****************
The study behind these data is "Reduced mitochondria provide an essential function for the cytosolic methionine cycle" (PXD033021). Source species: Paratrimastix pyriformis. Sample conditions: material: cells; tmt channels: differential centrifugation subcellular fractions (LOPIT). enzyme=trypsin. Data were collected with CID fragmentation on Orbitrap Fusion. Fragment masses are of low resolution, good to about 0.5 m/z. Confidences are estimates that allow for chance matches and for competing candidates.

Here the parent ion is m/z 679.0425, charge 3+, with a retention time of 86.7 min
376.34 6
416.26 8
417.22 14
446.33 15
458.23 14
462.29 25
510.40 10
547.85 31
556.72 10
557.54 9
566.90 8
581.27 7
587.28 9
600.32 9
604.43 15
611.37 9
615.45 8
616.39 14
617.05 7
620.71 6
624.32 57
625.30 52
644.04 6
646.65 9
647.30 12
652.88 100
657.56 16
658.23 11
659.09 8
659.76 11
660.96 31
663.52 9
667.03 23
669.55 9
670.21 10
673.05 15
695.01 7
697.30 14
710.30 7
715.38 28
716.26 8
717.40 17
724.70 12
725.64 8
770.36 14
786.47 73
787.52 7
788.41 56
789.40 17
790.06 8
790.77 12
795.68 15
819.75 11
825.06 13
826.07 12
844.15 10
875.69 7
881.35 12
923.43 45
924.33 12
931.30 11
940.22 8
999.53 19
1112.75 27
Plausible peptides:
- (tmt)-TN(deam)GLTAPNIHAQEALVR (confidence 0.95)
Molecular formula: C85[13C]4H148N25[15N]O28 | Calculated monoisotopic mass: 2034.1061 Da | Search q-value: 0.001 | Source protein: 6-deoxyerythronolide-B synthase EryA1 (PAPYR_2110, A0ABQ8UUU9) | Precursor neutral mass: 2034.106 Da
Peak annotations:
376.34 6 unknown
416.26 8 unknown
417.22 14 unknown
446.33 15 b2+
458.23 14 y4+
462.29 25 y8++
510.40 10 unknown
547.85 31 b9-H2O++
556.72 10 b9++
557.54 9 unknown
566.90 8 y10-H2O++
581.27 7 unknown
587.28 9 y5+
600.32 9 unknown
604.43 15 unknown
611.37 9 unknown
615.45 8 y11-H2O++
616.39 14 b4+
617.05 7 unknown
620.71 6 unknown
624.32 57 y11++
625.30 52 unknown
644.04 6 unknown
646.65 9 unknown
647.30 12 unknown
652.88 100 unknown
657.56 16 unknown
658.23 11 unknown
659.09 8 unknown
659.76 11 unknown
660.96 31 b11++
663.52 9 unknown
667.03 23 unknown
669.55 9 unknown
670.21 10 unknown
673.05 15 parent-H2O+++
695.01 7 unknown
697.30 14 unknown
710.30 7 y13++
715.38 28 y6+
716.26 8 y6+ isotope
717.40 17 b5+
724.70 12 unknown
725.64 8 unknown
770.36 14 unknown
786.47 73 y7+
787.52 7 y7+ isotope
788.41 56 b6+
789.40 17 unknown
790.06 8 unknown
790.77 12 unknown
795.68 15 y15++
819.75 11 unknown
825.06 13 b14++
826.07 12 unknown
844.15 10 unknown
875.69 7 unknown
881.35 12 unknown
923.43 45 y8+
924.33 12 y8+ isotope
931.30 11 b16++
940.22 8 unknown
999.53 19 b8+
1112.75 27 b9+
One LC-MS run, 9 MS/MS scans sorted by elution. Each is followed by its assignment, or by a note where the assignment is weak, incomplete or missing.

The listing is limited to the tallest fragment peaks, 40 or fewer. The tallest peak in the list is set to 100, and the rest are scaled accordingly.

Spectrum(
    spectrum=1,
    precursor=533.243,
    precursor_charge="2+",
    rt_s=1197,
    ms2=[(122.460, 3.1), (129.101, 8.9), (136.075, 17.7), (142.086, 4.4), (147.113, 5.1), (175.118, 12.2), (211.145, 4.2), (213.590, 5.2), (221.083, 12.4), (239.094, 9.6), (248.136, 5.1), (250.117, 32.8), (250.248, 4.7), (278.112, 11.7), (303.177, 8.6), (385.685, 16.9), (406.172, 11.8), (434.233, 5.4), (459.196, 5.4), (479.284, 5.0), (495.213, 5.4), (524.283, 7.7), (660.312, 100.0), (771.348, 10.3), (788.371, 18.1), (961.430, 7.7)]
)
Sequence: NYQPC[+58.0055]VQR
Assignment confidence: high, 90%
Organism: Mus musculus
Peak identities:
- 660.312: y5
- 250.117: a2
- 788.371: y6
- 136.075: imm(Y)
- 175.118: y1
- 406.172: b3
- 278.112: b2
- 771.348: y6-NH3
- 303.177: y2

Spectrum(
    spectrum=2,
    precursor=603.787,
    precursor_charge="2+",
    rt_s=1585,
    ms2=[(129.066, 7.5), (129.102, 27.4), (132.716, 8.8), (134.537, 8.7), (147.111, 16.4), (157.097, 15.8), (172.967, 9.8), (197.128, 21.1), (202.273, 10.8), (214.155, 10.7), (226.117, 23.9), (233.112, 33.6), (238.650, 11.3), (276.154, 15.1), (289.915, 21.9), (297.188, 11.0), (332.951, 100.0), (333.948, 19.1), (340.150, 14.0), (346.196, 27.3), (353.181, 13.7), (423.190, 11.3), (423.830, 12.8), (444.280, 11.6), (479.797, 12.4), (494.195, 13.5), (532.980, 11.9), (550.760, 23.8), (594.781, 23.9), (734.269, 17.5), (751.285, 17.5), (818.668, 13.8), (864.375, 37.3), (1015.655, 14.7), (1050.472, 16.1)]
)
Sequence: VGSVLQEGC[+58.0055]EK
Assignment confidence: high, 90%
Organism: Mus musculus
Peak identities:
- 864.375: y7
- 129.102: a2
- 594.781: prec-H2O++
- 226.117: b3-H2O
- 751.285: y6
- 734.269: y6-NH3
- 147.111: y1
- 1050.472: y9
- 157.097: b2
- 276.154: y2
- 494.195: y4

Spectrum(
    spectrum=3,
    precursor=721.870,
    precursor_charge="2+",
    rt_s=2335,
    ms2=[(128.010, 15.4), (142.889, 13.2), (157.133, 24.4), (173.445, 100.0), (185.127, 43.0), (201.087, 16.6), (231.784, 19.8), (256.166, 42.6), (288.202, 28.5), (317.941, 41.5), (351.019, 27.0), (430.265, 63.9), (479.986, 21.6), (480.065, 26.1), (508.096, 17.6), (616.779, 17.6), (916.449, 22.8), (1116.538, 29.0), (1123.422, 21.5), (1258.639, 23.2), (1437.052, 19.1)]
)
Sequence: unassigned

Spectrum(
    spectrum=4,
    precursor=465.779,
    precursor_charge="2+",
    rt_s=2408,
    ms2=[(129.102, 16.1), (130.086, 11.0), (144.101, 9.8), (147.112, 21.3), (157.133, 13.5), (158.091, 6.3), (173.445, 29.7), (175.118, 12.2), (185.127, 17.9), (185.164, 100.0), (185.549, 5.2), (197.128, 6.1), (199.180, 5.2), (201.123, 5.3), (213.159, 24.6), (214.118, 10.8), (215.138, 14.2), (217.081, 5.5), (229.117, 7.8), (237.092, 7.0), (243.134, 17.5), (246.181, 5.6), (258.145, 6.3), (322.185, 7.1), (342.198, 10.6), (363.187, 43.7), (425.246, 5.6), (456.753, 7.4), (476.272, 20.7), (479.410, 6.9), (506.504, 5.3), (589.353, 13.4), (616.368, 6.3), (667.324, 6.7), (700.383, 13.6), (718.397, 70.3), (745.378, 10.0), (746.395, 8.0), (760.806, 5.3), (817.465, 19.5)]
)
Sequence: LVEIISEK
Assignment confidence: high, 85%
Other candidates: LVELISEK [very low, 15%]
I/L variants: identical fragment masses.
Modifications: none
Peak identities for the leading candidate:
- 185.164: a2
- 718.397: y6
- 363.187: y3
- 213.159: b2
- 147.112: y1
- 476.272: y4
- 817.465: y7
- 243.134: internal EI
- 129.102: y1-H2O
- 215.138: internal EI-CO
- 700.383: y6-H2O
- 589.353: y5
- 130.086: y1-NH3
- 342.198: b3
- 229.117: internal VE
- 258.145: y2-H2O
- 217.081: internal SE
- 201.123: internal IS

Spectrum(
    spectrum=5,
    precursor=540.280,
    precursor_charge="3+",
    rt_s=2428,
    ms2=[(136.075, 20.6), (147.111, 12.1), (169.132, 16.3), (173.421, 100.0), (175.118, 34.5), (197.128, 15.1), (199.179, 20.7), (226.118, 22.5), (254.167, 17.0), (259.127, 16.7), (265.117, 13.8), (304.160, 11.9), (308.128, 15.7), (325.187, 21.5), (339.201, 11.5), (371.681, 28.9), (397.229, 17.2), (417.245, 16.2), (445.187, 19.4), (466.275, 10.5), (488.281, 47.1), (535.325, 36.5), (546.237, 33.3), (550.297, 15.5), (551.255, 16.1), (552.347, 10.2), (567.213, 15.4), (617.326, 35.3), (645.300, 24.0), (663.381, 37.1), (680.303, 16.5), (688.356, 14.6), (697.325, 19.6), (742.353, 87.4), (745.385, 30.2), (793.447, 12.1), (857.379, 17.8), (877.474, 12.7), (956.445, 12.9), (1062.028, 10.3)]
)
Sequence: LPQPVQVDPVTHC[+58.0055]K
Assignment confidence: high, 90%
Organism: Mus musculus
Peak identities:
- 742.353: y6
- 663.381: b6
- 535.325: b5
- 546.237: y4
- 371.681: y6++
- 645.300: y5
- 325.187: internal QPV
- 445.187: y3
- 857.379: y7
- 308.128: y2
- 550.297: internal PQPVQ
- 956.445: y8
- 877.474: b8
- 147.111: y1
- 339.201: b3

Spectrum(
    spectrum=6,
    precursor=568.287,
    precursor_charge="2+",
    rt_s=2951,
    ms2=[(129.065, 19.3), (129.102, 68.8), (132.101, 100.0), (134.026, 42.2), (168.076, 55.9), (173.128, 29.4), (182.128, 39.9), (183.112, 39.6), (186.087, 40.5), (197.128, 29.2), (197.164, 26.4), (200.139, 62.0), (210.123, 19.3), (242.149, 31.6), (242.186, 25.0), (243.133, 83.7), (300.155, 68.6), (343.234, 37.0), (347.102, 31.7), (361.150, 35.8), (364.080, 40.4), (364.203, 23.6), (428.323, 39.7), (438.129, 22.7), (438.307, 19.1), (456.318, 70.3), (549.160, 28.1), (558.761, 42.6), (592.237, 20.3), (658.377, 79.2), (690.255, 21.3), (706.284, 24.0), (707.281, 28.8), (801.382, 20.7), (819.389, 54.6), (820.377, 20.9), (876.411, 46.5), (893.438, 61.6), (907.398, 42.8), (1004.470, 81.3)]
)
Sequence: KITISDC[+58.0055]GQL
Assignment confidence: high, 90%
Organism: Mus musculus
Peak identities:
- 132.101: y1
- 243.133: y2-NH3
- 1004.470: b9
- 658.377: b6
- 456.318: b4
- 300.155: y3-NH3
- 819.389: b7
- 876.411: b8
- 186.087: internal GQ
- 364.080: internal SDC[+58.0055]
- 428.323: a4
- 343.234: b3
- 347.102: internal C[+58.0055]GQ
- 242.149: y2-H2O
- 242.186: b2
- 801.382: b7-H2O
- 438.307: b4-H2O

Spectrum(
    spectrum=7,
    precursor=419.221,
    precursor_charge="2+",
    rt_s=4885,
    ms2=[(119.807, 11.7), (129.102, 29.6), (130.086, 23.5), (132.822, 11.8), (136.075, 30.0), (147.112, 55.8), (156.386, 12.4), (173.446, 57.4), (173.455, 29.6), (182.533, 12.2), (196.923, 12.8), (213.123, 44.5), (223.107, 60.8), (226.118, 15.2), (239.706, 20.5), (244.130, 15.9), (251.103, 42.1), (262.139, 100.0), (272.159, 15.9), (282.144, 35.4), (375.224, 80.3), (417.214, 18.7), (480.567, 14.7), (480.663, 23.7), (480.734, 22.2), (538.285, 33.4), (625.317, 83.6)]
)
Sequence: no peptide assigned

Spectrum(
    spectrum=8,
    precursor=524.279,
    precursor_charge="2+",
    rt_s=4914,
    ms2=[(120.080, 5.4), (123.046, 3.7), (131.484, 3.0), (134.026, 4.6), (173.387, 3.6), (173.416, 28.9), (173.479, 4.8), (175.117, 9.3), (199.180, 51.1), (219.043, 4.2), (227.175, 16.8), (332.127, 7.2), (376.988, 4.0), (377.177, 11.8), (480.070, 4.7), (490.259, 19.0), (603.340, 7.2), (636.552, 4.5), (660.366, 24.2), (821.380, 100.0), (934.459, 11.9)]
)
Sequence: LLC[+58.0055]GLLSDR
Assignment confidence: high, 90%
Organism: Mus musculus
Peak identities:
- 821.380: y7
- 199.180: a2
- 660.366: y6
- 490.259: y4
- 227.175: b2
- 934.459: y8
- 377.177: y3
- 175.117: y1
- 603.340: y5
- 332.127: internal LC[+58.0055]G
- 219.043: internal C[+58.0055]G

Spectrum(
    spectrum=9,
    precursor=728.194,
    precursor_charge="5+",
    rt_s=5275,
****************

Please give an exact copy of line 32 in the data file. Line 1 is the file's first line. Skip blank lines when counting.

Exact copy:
659.76 11